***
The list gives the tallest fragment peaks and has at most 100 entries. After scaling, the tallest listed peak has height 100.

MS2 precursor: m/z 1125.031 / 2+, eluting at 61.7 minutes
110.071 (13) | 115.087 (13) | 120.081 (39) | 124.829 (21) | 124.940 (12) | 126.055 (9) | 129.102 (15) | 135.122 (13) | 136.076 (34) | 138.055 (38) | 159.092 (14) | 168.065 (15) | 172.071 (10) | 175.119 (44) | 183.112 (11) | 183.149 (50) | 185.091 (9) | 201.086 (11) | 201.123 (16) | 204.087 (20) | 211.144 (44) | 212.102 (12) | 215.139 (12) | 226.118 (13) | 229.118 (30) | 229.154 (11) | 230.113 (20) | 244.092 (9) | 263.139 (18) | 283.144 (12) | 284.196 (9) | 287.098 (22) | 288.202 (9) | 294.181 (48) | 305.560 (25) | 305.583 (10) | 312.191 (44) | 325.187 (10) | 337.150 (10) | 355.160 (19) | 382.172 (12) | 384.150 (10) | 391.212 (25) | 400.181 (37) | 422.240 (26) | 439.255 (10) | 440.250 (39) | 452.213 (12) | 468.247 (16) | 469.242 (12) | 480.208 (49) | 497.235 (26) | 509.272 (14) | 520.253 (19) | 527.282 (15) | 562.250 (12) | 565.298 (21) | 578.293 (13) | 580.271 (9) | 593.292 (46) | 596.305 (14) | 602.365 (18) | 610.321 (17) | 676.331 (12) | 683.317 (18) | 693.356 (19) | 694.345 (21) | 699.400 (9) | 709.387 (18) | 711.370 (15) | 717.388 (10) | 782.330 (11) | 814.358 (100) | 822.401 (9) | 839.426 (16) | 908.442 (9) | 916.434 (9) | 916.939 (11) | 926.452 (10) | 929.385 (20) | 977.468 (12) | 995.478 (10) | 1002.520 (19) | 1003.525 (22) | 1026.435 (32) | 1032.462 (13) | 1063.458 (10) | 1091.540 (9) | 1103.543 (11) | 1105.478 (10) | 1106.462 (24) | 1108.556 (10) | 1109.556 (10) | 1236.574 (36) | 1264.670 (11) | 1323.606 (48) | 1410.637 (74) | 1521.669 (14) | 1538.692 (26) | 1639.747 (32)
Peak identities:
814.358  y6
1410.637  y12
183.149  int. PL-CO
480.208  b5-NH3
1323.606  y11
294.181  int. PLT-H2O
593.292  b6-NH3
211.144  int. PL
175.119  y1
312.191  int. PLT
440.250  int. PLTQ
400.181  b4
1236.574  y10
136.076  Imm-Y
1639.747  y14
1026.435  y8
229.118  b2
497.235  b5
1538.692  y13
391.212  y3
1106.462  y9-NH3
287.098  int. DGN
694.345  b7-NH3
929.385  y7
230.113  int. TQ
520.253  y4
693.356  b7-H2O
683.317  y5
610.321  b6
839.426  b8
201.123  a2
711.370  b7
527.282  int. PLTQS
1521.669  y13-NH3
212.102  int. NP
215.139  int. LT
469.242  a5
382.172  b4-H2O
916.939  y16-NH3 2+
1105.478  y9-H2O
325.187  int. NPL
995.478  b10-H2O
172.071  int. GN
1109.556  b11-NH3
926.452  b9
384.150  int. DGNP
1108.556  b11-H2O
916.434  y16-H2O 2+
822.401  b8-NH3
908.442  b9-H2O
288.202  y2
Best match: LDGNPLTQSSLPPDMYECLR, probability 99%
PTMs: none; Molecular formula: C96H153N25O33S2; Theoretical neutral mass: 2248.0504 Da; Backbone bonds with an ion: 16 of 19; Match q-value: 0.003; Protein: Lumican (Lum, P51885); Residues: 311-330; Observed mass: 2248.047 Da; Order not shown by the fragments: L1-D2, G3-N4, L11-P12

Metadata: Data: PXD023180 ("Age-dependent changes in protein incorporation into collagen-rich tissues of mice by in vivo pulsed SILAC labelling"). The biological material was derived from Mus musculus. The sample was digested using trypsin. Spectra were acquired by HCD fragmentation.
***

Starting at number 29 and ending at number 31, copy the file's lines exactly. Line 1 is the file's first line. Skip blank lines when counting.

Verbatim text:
230.113  int. TQ
520.253  y4
693.356  b7-H2O